“Pop artists will spend months and months in the studio and there’s much more of a cycle where they’ll do a period of recording and period of touring, whereas for us it’s one little snapshot. In six months of gigging there’ll be maybe one, two, three days of recording. John Coltrane said it nicely when he described his own albums as like chapters in a diary of a book that was never finished. That’s a nice way of thinking about it. You’re constantly capturing little snapshots of your playing. But your album’s never going to be fully your vision, whereas [playing] live is the more essential jazz experience, for definite.”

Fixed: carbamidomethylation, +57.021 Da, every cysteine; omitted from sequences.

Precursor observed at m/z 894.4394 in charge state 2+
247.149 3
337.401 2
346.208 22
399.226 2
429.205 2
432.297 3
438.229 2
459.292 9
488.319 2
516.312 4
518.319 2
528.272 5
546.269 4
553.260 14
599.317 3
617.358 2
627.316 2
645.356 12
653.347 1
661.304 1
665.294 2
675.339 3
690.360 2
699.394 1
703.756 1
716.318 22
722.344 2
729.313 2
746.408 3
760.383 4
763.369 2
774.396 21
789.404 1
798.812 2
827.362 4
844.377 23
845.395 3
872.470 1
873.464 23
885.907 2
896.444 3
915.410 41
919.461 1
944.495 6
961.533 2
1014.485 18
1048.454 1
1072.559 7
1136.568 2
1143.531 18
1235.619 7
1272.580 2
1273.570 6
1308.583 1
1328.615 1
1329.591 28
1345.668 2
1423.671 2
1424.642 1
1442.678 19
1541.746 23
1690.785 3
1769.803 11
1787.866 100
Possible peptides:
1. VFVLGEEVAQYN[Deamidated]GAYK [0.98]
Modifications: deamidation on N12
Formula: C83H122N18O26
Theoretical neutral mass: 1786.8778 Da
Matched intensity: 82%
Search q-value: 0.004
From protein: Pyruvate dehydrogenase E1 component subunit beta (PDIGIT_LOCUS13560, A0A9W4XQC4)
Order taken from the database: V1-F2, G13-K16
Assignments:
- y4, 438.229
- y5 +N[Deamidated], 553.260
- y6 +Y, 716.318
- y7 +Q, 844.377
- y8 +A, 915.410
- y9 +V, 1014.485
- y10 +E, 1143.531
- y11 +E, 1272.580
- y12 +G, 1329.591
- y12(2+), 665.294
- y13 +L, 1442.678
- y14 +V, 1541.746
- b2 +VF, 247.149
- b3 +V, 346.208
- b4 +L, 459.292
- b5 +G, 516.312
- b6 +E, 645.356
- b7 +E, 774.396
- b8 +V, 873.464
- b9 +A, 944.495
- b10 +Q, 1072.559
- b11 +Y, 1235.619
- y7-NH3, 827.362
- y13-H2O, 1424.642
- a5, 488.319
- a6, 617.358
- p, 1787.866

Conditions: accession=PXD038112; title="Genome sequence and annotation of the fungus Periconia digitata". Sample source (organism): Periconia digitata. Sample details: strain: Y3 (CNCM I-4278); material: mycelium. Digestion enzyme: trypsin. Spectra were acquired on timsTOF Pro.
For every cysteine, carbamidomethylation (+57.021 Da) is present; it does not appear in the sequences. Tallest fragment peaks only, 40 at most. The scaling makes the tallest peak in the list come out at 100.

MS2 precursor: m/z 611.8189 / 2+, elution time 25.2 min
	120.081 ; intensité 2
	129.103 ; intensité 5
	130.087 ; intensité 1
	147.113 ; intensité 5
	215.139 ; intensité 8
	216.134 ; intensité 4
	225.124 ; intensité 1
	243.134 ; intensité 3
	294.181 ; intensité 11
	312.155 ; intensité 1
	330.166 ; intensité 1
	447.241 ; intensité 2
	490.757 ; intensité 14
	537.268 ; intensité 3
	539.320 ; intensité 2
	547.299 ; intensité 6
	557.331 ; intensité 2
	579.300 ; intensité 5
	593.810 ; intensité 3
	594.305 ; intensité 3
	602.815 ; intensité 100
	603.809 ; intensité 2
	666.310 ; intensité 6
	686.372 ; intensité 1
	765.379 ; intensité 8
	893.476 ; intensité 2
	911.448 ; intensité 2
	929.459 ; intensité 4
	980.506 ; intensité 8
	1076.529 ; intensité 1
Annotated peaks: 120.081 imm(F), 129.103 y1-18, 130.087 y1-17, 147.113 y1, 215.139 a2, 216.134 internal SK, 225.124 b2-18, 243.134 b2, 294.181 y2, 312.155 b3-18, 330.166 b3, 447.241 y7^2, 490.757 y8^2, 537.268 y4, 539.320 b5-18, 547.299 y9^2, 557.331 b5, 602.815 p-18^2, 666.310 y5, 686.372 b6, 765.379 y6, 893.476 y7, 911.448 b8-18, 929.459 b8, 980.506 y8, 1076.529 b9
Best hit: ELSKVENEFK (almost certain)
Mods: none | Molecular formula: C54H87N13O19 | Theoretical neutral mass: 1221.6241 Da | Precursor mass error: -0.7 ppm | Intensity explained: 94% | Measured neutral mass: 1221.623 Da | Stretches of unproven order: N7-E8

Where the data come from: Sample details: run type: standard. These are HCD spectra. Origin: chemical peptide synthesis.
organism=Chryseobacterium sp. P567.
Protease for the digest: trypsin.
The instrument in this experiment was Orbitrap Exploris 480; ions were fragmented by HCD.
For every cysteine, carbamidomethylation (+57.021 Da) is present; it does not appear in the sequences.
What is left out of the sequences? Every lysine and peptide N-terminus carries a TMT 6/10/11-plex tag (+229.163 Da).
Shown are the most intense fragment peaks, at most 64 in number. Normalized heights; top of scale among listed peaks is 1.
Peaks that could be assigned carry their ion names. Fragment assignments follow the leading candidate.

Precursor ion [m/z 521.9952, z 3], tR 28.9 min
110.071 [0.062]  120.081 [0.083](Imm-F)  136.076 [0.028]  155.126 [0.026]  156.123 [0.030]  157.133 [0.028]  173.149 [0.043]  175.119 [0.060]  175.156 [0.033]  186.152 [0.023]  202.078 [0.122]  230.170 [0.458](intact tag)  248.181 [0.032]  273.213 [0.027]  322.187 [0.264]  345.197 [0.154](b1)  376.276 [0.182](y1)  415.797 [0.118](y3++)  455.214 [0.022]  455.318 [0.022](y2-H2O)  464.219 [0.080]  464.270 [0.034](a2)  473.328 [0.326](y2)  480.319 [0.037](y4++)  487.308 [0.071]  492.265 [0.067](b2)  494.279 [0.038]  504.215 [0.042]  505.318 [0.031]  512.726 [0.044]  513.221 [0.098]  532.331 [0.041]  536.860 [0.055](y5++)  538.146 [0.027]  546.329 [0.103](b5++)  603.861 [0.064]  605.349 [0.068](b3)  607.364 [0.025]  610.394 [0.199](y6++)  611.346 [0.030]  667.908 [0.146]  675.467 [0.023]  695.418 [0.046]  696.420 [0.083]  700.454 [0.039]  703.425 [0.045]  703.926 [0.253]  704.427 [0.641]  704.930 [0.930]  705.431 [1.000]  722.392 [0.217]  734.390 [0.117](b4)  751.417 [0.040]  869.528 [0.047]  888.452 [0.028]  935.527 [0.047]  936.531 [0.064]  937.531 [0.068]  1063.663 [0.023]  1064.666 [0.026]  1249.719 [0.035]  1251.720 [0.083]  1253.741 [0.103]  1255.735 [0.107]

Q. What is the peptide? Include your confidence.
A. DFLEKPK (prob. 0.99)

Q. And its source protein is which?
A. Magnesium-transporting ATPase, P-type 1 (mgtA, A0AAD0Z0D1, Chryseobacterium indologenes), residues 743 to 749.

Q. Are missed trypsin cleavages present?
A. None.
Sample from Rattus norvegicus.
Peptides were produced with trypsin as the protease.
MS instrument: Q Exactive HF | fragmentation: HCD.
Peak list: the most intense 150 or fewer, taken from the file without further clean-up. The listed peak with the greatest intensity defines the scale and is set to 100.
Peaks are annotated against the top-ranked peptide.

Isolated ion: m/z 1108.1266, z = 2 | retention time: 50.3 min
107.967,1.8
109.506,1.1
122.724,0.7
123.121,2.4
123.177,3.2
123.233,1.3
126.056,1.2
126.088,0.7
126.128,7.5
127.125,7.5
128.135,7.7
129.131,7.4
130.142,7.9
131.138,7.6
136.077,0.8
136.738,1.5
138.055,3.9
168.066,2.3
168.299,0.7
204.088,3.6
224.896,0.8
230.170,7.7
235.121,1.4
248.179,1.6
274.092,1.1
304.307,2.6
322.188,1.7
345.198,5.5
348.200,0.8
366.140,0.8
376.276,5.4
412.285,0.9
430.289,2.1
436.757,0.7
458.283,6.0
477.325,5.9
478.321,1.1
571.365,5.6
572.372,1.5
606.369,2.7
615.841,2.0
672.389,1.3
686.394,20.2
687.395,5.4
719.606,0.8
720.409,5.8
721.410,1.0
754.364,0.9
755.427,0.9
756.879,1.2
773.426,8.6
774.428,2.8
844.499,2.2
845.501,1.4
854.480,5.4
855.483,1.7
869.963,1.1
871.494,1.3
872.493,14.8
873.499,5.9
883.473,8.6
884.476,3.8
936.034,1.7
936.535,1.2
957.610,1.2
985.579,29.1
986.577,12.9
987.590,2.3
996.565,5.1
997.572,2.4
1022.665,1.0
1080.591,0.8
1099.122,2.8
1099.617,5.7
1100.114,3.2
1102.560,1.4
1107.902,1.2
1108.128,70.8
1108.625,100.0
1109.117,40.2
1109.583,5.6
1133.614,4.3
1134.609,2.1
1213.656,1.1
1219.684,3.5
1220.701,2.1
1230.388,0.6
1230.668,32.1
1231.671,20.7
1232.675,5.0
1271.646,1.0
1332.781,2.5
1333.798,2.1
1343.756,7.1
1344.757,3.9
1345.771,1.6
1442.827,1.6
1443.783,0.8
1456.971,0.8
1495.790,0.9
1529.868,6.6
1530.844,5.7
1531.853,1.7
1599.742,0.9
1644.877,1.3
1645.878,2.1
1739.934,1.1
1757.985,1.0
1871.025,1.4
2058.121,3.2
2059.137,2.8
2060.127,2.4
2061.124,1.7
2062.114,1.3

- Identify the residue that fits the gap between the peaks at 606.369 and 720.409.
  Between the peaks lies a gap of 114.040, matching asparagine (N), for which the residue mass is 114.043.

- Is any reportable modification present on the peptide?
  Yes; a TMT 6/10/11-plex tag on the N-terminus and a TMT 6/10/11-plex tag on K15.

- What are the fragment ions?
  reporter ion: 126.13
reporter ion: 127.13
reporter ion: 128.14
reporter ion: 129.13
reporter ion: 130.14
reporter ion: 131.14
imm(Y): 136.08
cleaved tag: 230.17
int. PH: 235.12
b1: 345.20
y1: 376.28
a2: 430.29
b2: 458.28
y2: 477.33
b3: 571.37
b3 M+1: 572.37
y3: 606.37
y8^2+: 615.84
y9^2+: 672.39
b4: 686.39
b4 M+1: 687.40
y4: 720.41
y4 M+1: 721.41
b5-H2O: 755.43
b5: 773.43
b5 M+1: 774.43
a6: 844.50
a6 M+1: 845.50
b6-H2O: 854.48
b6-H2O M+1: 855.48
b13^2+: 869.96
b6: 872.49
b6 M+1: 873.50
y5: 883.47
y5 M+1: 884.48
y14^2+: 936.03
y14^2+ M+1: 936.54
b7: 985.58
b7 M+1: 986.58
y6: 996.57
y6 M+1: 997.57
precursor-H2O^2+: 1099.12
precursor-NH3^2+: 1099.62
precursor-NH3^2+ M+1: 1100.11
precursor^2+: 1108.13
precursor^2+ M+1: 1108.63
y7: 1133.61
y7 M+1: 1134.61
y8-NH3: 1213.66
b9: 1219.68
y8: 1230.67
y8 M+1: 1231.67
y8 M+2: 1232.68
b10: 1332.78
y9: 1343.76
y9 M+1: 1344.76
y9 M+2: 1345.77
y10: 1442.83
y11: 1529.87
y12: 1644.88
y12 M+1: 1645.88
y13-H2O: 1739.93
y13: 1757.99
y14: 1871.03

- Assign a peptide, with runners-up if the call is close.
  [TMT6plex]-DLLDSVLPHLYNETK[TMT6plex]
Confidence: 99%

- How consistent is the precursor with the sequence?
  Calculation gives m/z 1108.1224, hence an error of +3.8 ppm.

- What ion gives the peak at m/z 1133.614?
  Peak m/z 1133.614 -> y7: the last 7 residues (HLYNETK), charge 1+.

That said, McCreadie’s Forest Floor is a special piece of work, three-day genesis or not. As a teenager, streaming platforms such as Spotify opened a vast musical archive to his young ears and he was able to make deep dives into the work of Bill Evans, Keith Jarrett, and, in particular, Oscar Peterson. “I must have listened to every one of his recordings multiple, multiple times,” he says.

He still cites those artists as influences. But to that personal canon, he adds cultural and geographical specificity in the form of musical flavours drawn from Scottish traditional music, and inspiration taken from elemental aspects of the Scottish landscape. Forest Floor, for example, was inspired partly by forest walks he made during a lockdown spent at his parents’ home. And so as his glittering, often improvised piano runs float above David Bowden’s double bass and Stephen Henderson’s drums, there are moments of earwormery in the form of lilting melodies inspired by traditional Scots music.